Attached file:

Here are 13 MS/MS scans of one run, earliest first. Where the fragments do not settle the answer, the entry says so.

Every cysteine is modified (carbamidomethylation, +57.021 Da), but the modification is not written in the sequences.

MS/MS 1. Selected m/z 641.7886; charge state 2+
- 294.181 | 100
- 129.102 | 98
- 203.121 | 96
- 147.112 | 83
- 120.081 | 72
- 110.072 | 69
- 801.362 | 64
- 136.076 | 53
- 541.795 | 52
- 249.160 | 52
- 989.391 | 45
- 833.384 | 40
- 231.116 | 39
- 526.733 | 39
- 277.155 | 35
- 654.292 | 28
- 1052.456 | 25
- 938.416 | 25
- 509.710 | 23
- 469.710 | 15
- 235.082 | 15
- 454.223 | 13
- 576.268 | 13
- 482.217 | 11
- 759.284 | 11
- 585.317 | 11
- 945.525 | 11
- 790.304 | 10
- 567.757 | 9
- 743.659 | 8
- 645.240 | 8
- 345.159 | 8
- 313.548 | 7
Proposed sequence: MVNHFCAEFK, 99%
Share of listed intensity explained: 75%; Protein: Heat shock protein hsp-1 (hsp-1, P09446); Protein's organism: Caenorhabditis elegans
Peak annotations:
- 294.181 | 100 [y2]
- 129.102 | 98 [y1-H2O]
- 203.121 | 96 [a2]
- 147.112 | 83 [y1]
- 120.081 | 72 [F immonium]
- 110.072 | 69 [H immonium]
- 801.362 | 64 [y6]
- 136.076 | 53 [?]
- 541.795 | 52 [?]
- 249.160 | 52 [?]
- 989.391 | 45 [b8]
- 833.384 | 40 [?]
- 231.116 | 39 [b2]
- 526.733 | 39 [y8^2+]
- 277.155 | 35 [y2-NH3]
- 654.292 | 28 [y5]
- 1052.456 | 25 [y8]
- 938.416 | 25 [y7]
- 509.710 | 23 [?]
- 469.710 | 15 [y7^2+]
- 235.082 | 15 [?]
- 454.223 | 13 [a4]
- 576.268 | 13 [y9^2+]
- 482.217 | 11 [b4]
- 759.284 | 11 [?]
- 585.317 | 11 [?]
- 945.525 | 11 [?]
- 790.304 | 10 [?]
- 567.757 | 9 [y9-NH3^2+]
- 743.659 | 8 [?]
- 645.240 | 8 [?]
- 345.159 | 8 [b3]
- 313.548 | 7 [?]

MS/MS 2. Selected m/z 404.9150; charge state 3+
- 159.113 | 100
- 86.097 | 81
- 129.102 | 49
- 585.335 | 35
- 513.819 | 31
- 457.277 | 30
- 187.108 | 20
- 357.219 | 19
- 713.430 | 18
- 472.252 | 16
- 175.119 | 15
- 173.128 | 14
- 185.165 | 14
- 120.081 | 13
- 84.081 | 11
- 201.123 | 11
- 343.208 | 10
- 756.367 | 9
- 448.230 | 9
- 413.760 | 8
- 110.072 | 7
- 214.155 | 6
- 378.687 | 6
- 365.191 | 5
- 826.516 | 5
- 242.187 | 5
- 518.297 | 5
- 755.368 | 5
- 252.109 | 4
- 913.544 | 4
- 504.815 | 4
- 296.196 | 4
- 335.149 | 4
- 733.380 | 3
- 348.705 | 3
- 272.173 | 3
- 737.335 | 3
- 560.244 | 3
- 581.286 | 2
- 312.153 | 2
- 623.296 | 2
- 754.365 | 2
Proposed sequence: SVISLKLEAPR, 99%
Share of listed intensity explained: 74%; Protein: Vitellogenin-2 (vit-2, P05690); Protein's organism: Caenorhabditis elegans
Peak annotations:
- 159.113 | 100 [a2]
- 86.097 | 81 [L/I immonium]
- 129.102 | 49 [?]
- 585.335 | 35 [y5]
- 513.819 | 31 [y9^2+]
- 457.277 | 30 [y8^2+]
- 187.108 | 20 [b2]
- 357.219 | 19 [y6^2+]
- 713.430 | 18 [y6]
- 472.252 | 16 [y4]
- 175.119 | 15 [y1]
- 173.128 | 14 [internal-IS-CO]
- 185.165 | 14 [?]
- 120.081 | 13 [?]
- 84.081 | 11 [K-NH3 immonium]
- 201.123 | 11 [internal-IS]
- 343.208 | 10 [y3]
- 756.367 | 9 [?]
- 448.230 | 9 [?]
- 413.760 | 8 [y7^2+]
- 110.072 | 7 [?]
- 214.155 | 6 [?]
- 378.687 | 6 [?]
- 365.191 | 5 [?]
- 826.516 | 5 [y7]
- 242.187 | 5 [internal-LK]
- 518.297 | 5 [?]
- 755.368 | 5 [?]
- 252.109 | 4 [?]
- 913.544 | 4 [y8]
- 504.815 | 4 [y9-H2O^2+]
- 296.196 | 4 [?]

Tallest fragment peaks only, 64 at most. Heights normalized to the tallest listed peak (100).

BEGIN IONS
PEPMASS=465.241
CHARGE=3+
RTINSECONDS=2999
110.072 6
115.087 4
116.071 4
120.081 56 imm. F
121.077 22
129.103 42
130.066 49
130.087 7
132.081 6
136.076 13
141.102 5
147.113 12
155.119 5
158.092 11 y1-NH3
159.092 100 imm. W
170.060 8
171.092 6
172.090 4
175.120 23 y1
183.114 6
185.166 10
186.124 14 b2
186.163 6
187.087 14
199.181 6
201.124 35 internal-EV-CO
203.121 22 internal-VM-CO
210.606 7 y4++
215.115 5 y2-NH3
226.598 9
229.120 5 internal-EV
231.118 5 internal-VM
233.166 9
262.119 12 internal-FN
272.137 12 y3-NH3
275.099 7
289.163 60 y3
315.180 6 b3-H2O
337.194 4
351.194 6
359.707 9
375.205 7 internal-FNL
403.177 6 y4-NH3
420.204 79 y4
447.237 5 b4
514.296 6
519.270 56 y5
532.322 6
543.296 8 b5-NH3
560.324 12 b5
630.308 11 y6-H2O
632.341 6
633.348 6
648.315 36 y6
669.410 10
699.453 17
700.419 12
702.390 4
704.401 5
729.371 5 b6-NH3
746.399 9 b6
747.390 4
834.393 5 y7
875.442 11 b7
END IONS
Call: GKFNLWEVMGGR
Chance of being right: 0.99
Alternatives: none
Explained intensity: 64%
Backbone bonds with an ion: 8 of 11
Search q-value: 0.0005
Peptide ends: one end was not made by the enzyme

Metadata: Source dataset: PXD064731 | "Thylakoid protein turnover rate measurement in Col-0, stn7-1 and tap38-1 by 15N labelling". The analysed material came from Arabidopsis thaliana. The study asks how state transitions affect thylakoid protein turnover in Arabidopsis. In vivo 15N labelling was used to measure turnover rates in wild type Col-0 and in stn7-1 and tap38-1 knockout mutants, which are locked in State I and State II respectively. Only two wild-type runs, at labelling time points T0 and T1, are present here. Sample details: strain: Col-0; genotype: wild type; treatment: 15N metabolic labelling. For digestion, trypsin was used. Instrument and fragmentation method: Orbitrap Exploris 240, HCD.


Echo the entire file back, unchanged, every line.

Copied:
Here are 13 MS/MS scans of one run, earliest first. Where the fragments do not settle the answer, the entry says so.

Every cysteine is modified (carbamidomethylation, +57.021 Da), but the modification is not written in the sequences.

MS/MS 1. Selected m/z 641.7886; charge state 2+
- 294.181 | 100
- 129.102 | 98
- 203.121 | 96
- 147.112 | 83
- 120.081 | 72
- 110.072 | 69
- 801.362 | 64
- 136.076 | 53
- 541.795 | 52
- 249.160 | 52
- 989.391 | 45
- 833.384 | 40
- 231.116 | 39
- 526.733 | 39
- 277.155 | 35
- 654.292 | 28
- 1052.456 | 25
- 938.416 | 25
- 509.710 | 23
- 469.710 | 15
- 235.082 | 15
- 454.223 | 13
- 576.268 | 13
- 482.217 | 11
- 759.284 | 11
- 585.317 | 11
- 945.525 | 11
- 790.304 | 10
- 567.757 | 9
- 743.659 | 8
- 645.240 | 8
- 345.159 | 8
- 313.548 | 7
Proposed sequence: MVNHFCAEFK, 99%
Share of listed intensity explained: 75%; Protein: Heat shock protein hsp-1 (hsp-1, P09446); Protein's organism: Caenorhabditis elegans
Peak annotations:
- 294.181 | 100 [y2]
- 129.102 | 98 [y1-H2O]
- 203.121 | 96 [a2]
- 147.112 | 83 [y1]
- 120.081 | 72 [F immonium]
- 110.072 | 69 [H immonium]
- 801.362 | 64 [y6]
- 136.076 | 53 [?]
- 541.795 | 52 [?]
- 249.160 | 52 [?]
- 989.391 | 45 [b8]
- 833.384 | 40 [?]
- 231.116 | 39 [b2]
- 526.733 | 39 [y8^2+]
- 277.155 | 35 [y2-NH3]
- 654.292 | 28 [y5]
- 1052.456 | 25 [y8]
- 938.416 | 25 [y7]
- 509.710 | 23 [?]
- 469.710 | 15 [y7^2+]
- 235.082 | 15 [?]
- 454.223 | 13 [a4]
- 576.268 | 13 [y9^2+]
- 482.217 | 11 [b4]
- 759.284 | 11 [?]
- 585.317 | 11 [?]
- 945.525 | 11 [?]
- 790.304 | 10 [?]
- 567.757 | 9 [y9-NH3^2+]
- 743.659 | 8 [?]
- 645.240 | 8 [?]
- 345.159 | 8 [b3]
- 313.548 | 7 [?]

MS/MS 2. Selected m/z 404.9150; charge state 3+
- 159.113 | 100
- 86.097 | 81
- 129.102 | 49
- 585.335 | 35
- 513.819 | 31
- 457.277 | 30
- 187.108 | 20
- 357.219 | 19
- 713.430 | 18
- 472.252 | 16
- 175.119 | 15
- 173.128 | 14
- 185.165 | 14
- 120.081 | 13
- 84.081 | 11
- 201.123 | 11
- 343.208 | 10
- 756.367 | 9
- 448.230 | 9
- 413.760 | 8
- 110.072 | 7
- 214.155 | 6
- 378.687 | 6
- 365.191 | 5
- 826.516 | 5
- 242.187 | 5
- 518.297 | 5
- 755.368 | 5
- 252.109 | 4
- 913.544 | 4
- 504.815 | 4
- 296.196 | 4
- 335.149 | 4
- 733.380 | 3
- 348.705 | 3
- 272.173 | 3
- 737.335 | 3
- 560.244 | 3
- 581.286 | 2
- 312.153 | 2
- 623.296 | 2
- 754.365 | 2
Proposed sequence: SVISLKLEAPR, 99%
Share of listed intensity explained: 74%; Protein: Vitellogenin-2 (vit-2, P05690); Protein's organism: Caenorhabditis elegans
Peak annotations:
- 159.113 | 100 [a2]
- 86.097 | 81 [L/I immonium]
- 129.102 | 49 [?]
- 585.335 | 35 [y5]
- 513.819 | 31 [y9^2+]
- 457.277 | 30 [y8^2+]
- 187.108 | 20 [b2]
- 357.219 | 19 [y6^2+]
- 713.430 | 18 [y6]
- 472.252 | 16 [y4]
- 175.119 | 15 [y1]
- 173.128 | 14 [internal-IS-CO]
- 185.165 | 14 [?]
- 120.081 | 13 [?]
- 84.081 | 11 [K-NH3 immonium]
- 201.123 | 11 [internal-IS]
- 343.208 | 10 [y3]
- 756.367 | 9 [?]
- 448.230 | 9 [?]
- 413.760 | 8 [y7^2+]
- 110.072 | 7 [?]
- 214.155 | 6 [?]
- 378.687 | 6 [?]
- 365.191 | 5 [?]
- 826.516 | 5 [y7]
- 242.187 | 5 [internal-LK]
- 518.297 | 5 [?]
- 755.368 | 5 [?]
- 252.109 | 4 [?]
- 913.544 | 4 [y8]
- 504.815 | 4 [y9-H2O^2+]
- 296.196 | 4 [?]

Tallest fragment peaks only, 64 at most. Heights normalized to the tallest listed peak (100).

BEGIN IONS
PEPMASS=465.241
CHARGE=3+
RTINSECONDS=2999
110.072 6
115.087 4
116.071 4
120.081 56 imm. F
121.077 22
129.103 42
130.066 49
130.087 7
132.081 6
136.076 13
141.102 5
147.113 12
155.119 5
158.092 11 y1-NH3
159.092 100 imm. W
170.060 8
171.092 6
172.090 4
175.120 23 y1
183.114 6
185.166 10
186.124 14 b2
186.163 6
187.087 14
199.181 6
201.124 35 internal-EV-CO
203.121 22 internal-VM-CO
210.606 7 y4++
215.115 5 y2-NH3
226.598 9
229.120 5 internal-EV
231.118 5 internal-VM
233.166 9
262.119 12 internal-FN
272.137 12 y3-NH3
275.099 7
289.163 60 y3
315.180 6 b3-H2O
337.194 4
351.194 6
359.707 9
375.205 7 internal-FNL
403.177 6 y4-NH3
420.204 79 y4
447.237 5 b4
514.296 6
519.270 56 y5
532.322 6
543.296 8 b5-NH3
560.324 12 b5
630.308 11 y6-H2O
632.341 6
633.348 6
648.315 36 y6
669.410 10
699.453 17
700.419 12
702.390 4
704.401 5
729.371 5 b6-NH3
746.399 9 b6
747.390 4
834.393 5 y7
875.442 11 b7
END IONS
Call: GKFNLWEVMGGR
Chance of being right: 0.99
Alternatives: none
Explained intensity: 64%
Backbone bonds with an ion: 8 of 11
Search q-value: 0.0005
Peptide ends: one end was not made by the enzyme

Metadata: Source dataset: PXD064731 | "Thylakoid protein turnover rate measurement in Col-0, stn7-1 and tap38-1 by 15N labelling". The analysed material came from Arabidopsis thaliana. The study asks how state transitions affect thylakoid protein turnover in Arabidopsis. In vivo 15N labelling was used to measure turnover rates in wild type Col-0 and in stn7-1 and tap38-1 knockout mutants, which are locked in State I and State II respectively. Only two wild-type runs, at labelling time points T0 and T1, are present here. Sample details: strain: Col-0; genotype: wild type; treatment: 15N metabolic labelling. For digestion, trypsin was used. Instrument and fragmentation method: Orbitrap Exploris 240, HCD.